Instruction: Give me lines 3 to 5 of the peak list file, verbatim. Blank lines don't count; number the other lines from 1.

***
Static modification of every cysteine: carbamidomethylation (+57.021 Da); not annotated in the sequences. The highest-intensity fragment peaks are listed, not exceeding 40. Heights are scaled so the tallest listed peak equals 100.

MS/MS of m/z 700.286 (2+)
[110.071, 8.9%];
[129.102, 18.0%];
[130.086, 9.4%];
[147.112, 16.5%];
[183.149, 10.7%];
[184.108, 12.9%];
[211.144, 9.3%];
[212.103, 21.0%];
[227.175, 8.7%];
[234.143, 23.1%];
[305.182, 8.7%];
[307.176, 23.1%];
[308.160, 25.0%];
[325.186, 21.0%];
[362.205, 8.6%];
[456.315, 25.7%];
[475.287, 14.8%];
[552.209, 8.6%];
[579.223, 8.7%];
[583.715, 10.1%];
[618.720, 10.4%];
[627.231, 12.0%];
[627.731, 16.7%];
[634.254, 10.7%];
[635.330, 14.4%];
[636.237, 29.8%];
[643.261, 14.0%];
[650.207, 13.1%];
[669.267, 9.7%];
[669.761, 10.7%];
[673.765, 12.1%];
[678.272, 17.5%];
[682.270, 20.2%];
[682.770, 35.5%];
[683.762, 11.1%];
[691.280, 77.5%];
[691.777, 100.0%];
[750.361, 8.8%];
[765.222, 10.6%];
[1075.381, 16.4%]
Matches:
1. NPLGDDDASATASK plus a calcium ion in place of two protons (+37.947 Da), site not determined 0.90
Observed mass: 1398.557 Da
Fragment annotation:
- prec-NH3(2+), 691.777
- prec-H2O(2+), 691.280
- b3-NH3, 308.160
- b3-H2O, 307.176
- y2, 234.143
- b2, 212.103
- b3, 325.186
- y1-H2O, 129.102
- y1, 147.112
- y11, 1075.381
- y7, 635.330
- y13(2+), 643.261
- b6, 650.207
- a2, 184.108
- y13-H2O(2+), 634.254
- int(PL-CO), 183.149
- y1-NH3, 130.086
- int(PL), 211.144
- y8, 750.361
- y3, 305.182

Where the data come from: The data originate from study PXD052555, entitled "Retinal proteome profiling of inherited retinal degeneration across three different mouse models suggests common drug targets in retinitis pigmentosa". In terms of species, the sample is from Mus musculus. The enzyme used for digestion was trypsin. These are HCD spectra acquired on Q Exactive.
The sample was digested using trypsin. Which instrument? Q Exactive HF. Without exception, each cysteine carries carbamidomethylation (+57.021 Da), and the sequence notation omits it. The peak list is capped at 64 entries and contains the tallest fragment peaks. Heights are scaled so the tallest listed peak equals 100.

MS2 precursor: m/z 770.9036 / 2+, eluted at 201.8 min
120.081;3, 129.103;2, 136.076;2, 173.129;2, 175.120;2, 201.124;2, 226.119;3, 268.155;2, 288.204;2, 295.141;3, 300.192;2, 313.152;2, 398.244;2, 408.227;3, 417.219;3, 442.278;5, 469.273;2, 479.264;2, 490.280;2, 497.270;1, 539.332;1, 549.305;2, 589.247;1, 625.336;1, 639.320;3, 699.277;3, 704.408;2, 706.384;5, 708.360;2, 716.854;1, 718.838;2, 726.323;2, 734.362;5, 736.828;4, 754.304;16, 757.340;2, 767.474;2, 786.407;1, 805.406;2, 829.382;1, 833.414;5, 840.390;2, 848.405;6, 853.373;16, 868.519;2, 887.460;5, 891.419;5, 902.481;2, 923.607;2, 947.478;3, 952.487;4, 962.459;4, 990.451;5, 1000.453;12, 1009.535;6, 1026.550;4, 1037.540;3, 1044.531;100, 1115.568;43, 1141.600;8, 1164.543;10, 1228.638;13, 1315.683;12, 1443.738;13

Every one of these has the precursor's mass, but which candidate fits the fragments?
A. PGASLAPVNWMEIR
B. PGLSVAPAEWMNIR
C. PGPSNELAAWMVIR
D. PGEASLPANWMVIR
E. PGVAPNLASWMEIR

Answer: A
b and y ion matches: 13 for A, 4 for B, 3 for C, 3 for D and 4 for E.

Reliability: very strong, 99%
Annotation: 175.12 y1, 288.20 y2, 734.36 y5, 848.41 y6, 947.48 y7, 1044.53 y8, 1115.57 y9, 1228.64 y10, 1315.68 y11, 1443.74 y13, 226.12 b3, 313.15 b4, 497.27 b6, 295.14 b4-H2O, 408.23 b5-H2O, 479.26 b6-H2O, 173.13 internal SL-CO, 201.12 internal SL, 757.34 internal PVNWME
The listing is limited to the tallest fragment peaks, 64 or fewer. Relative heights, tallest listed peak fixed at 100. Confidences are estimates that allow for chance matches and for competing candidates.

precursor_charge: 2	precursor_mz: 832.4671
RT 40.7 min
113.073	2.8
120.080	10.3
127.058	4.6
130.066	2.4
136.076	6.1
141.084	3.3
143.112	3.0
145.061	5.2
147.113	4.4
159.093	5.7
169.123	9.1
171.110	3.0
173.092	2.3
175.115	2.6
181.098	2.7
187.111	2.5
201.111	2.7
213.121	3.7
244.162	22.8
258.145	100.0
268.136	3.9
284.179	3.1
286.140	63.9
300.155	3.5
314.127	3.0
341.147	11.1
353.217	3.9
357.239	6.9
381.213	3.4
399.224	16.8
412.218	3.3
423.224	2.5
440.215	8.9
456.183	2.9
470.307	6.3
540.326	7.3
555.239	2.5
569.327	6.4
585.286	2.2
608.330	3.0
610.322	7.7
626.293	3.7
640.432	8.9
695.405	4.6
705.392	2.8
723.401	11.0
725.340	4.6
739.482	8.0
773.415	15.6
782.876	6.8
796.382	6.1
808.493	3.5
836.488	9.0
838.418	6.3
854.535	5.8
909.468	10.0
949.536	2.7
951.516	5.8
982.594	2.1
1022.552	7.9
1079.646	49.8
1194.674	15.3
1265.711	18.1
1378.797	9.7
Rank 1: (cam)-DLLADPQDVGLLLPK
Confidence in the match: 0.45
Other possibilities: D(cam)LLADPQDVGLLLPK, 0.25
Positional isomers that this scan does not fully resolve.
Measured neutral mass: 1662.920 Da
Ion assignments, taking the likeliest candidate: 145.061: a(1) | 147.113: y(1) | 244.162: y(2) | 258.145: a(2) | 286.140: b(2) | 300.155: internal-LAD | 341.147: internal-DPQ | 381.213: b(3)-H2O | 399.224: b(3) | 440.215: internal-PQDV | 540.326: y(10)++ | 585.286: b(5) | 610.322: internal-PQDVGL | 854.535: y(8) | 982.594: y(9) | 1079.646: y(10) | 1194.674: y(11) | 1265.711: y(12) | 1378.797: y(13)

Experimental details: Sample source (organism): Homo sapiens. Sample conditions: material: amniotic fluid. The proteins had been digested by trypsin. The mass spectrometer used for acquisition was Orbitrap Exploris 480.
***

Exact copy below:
[110.071, 8.9%];
[129.102, 18.0%];
[130.086, 9.4%];